I remember working with dial up and thinking “fuck this, the internet’s boring”. Incredibly few children have this experience today, and the one’s that do may respond with tantrums or a strong pursuit of wifi, in order to access the playground everyone else is on. This is a dangerous place to be, as humans, since we are physical beings with a tinge of something else(consciousness, et al,). While the internet seems a sort of wild west, it does have boundaries and the people that understand them are far more capable in the interrealm than a blogger or seasoned researcher.

We’ve gotten to the point that we share everything with the interrealm. Our names and ages, which I remember being told explicitly not to put online, are now our email addresses. Our relationships, friends, family: public information for anyone to see. Our intimate moments and interests: marketing fuel. Our comments, posts, and searches: evidence, in the event the CIA can use it against you. Everything done through the web is noted, saved, and catalogued somewhere that you cannot get to it. The government absolutely has your dick pics.

Most applications on your smartphone won’t work without “permissions”, which if given, allows apps from your memo pad to Spotify to collect data from your contacts, messages, camera, microphone, and more. In order to make a call on your phone, you have to let it record at will. I don’t think even Edward Snowden had this kind of surveillance in mind when he acted against it. I bet George Orwell’s rolling in his grave, trying to figure out how the hell we got folks to freak out when the camera isn’t on them. Big Brother had his work done for him with all the affluence production in 1980’s America.

I’ve gotten off my point now. The interrealm is a space between experience and the pursuit of experience. It is simultaneously everything we want and everything we don’t want, but it is the precursor to that understanding. If you have ever gotten exactly what you want in a situation, you know that the feeling of satisfaction is temporary– what once makes you happy, done again, may not. The interrealm capitalizes on that phenomenon. While there’s an intention and a purpose for it, there’s always auxiliaries at play. If you’ve ever gone to check your email and found yourself on FB 40 minutes later, you’ve experienced them.

There is a grand distractionary essence of the interrealm, and I’ve begun to think that it’s not completely resultant of humans. AI is a big thing now, and the most advanced to date, last year, created its own language. While humans have built something extraordinary outside of themselves, and sort of outside the physical realm, it’s working against the initial intentions. I am concerned with the degree that my sister, my fellows students, and my fellow humans are implanting themselves in a realm they’ll never fully embody; and thus, will effectively render both the physical realm and interrealm unsatisfactory.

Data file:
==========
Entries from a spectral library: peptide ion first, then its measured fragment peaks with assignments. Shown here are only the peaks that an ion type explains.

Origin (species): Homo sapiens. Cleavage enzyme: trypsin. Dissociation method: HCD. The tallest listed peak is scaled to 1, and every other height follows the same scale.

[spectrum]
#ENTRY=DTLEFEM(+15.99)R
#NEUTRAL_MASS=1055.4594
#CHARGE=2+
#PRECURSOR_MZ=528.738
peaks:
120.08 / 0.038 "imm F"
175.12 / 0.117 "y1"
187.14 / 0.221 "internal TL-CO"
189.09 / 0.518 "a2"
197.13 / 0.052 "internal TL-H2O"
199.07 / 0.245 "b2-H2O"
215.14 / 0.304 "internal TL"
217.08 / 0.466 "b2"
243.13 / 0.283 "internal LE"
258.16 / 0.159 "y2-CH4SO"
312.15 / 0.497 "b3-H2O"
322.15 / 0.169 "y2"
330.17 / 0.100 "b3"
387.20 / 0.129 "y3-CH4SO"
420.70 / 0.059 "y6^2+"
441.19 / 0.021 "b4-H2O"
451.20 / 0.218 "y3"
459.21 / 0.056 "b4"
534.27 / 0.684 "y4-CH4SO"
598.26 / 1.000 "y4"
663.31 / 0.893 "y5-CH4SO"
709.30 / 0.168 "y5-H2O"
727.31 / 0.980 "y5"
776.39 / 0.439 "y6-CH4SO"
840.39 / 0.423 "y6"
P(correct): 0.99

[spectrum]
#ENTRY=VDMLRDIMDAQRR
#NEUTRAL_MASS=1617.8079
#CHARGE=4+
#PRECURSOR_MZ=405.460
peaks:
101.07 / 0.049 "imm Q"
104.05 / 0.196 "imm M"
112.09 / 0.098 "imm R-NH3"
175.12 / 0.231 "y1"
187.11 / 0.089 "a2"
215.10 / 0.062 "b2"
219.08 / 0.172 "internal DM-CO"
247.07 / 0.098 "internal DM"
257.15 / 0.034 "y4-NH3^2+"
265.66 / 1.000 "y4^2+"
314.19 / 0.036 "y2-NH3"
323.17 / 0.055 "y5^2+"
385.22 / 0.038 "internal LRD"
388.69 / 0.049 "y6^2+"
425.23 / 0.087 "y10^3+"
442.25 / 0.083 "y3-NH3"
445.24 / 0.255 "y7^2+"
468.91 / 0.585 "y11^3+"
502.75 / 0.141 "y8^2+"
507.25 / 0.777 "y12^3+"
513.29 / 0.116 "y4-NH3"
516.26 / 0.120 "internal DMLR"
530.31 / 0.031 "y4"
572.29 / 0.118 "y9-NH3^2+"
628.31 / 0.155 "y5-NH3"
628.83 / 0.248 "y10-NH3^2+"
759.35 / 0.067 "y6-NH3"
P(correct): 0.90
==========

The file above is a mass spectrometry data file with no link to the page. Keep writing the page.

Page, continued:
In finding this divided reality unsatisfactory, I feel as though individuals with grow increasingly estranged from their reality and will begin to disassociate and perhaps even loathe the lives they live and the world they occupy.  I believe this has already begun, as many folks I’ve engaged in the past few years have gradually lost the faculties of humanhood that are normally attributed to life and being. The capabilities for sociality are completely different in generation Y than they are in generation Z. Gen. Y, in essence, shows incredible variability from any norms imposed upon them.

If we, as a species, is to falter to a creation of our own, I’m a fan of Mary Shelley. It’s only natural that human pursuits run far and wind until they’ve lost their original purpose and appropriate a new one. My main concerns lie in the fact that our experience of the now is lacking when practically an entire class of freshman are absent from the college environment because they’re hold up in their dorms, on social media or simply wondering how to talk to people. Anxiety, social disorders, introversion, and similar qualities also play a factor, I’m sure.

This is, certainly, a dynamic and newly attended to issue and must be treated as such. I’ve brought it up because it is strange that we now collect friends on FB like dolls on a shelf. It’s strange that dating is now practically exclusive to  social media platforms that do nothing to foster healthy, beneficial interactions between people. It’s strange that countless people are more intrigued by and connected to an illusory environment, a fabricated space, than they are the physical space around them. This viewpoint may be an exclusive privilege of mine, making me the strange and estranged one. But perhaps that’s what we get when everything’s just a click away: more unbounded strangeness with less to make sense of it all.

Cheers to my viewpoint, then– I’ll take it.